Beginning in 2024, US President Joe Biden will find himself in circumstances that any incumbent would envy. The economy is expanding steadily, the stock market is closing the year at all-time highs, unemployment is at a half-century low, inflation has decreased, and the president’s most likely opponent has charged with 91 felonies in four indictments. After taking office, the Biden administration promised to prioritize diplomacy in US foreign policy, but it has not accomplished much after more than two years in power. The “democracy vs. autocracy” narrative Biden and company have adopted is partially to blame. It does not help the US collaborate more successfully with the autocratic regimes that outnumber democracies worldwide and whose support could become increasingly valuable as rivalry between great powers grows. It exposes the US to hypocrisy charges and does not inspire Washington’s democratic friends significantly.

In stark contrast to the democracy vs. autocracy framework, European leaders travel to Beijing to protect their economic interests with the (autocratic) People’s Republic of China. Likewise, conversations wereheld between one of Russian President Vladimir Putin’s top national security advisors and Narendra Modi, the president of largely democratic India. There are still unresolved matters on the administration’s agenda in the interim.

When Biden assumed office, he declared he would carry out his predecessor’s decision to leave the nuclear agreement with Iran.Iran is becoming closer than it has ever been to having nuclear weapons, which increases the likelihood of a Middle East conflict that the world and the US administration do not need at this time.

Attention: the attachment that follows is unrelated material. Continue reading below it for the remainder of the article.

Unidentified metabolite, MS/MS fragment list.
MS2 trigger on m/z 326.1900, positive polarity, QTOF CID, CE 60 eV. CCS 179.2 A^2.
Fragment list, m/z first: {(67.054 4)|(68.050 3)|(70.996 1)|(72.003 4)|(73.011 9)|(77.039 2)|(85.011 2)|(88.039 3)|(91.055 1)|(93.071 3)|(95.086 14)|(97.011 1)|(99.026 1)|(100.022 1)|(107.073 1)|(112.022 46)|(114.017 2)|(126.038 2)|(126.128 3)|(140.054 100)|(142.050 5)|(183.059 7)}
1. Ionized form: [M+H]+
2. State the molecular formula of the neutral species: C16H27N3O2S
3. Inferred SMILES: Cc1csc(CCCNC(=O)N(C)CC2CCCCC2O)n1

Taiwan, where presidential elections are scheduled for mid-January could impact whether Biden has to deal with another significant crisis. One of the main objectives of Chinese President Xi Jinping’s term is the reunification of China and Taiwan. Although he acknowledged to Biden at their November meeting that there is no set timeframe for achieving this goal, he also stated that China reserves the right to use force if Taiwan opposes or delays unification. Beijing is unlikely to invade Lai in retaliation for her victory, but it might still cause significant hardship for the island nation. It might disrupt supply routes vital to Taiwan’s economy, meddle in military operations that violate Taiwan’s maritime and aerial sovereignty, and obstruct commercial vessels. Moreover, if any of these actions were taken, Washington would have to decide how to react.